Focusing on my “can’t-live-without” apps feels like missing the forest for the trees though. The most powerful thing about my iPhone is the aggregate of possibilities I can bring with me wherever I go. If my phone was just Tweetbot or just the Camera app, would it still be with me 24 hours a day? Probably not, because the whole package is more than the sum of its parts. It’s hard to quantify how the iPhone has influenced day to day life over the last number of years, but I can’t imagine going back.
The original idea for the bag started over 2 years ago but it was a long process to finally see the finished product through. Each new product is a learning process and brings on new challenges, but in the end it’s worth the work.
I’m a sucker for behind-the-scenes stories like this.
Wednesday, July 2
I’m publishing this week’s episode of The Weekly Briefly a bit early, because of the holiday weekend.
In this week’s episode I talk about some different expressions of what investing in quality looks like. Not just from the common standpoint of what we buy, but also investing in making quality products and cultivating quality relationships.
My pal Chris Gonzales pointed this out on Twitter and it was news to me: when you’re browsing a list of login items in 1Password on iOS, if you swipe from left-to-right on an item then you get the option to “Copy Password”. Delightful.
Tuesday, July 1
Slim Your Wallet — it’s easier than you think.
No one wants a brick wallet weighing down their back. Here are some easy tips to slim down.
- Differentiate between your most frequently used and least used cards. Store the less frequently used ones together. This reduces the bulk of leather between every item.
- Ditch your receipts. Take photos of them for tax and store in accounting apps like Evernote.
- Minimise coins. Sure you might need a few for parking, but do you really need a piggy bank in your pocket? Tip more!
For wallets designed to make the most of these tips, visit Bellroy.com.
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My thanks to Bellroy for sponsoring the RSS feed this week. You can tell a lot about a man’s personality and taste based on the grill in his back yard and the wallet in his back pocket. I personally prefer the most slim and simple wallet possible, while also having some personality. I have one of Bellroy’s Note Sleeve wallets in my back pocket as I type this. I’ve had it for a couple of years now and I love it — the quality is top notch, and it’s full of personality. Highly recommended.
Speaking of July and summer, if you’re planning on grilling out this holiday weekend, I updated my backyard cooking just recently. It’s got a list of everything you need to make the best smoked ribs, beef brisket, hamburgers, and/or bbq chicken in town. That is, unless you live in my town. In which case you’ll be making the 2nd best, if you’re lucky.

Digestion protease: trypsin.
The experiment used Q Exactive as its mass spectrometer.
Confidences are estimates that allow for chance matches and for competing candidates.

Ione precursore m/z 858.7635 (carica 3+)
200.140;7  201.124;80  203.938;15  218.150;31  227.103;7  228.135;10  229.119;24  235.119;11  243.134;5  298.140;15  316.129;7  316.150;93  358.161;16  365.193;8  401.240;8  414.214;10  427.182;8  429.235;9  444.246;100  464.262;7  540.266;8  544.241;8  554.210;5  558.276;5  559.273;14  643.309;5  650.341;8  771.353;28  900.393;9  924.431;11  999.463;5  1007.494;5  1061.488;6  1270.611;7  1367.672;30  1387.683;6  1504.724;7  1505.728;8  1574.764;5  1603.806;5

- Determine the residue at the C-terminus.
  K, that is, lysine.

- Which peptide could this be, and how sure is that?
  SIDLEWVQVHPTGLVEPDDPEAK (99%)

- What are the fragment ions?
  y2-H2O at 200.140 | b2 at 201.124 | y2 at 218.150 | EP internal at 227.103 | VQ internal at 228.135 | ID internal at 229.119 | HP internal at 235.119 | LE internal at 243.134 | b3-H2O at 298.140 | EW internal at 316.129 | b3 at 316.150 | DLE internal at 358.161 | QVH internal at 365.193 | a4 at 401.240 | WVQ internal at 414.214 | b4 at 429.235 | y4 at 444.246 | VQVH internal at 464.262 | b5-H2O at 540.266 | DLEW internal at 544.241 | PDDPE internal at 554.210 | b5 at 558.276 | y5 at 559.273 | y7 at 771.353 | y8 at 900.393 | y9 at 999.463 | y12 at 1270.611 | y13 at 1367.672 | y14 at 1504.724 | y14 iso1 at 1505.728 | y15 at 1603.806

Hello, July. Over on The Sweet Setup, we put together a short list of awesome apps that will help you get the most out of your summer.
Monday, June 30
By far and away, this week’s setup interview is one of my all-time favorites. For one, I’m a long-time fan of Jago’s illustrations (he’s the artist behind the Jesus Storybook Bible, which we love), so it’s awesome to see his setup on the site. But his interview is just fantastic — several great photos of his workspace and a lot of nerdy detail about the tools he uses and how he uses them.
But it’s not your typical use-case. Here’s just one example:
I couldn’t do without Dropbox. Through a combination of cunning and trickery, I currently have a 463Gb account, and I make good use of it.
Friday, June 27
As you know, Editorially (which was awesome), shut its doors recently. Over at The Sweet Setup, we used Editorially every single day — it was our ideal collaborative writing tool.
Jeff Abbott wrote an overview of what made Editorially so great and what some of the alternatives are. As he states, after trying just about every other alternative we could find, we’ve moved to Google Docs for our collaborative writing work.
This week, on my podcast, The Weekly Briefly, I talk about the connection between staying creative and building a delightful product. Both have the same “guiding principles”, in that they are expressions of serving others.
Thursday, June 26
Awesome breakdown by Brian Lovin on all the little details and interactions in Path.
Path is such a well-designed app. I used for a while back, and very much enjoyed how it works as an app, but as another social network it never stuck for me. I also had considered using it as my personal journal of sorts, but Day One is just so much better suited to that.
There are a lot of things that make Path, as an app, truly great. But how long will they be around? In all seriousness, assuming Path gets acquired and shut down one day, or just flat out shuts down, what will become of its inspirational design and engineering?
(Via Marcelo Somers.)
Wednesday, June 25
Certainly the best-looking smartwatch out there. I’m still a bit blown away by the fact it’s a round display. But: Price? Battery life? How does it charge? How many people will be using (and still enjoying) their Moto 360 in a year from now?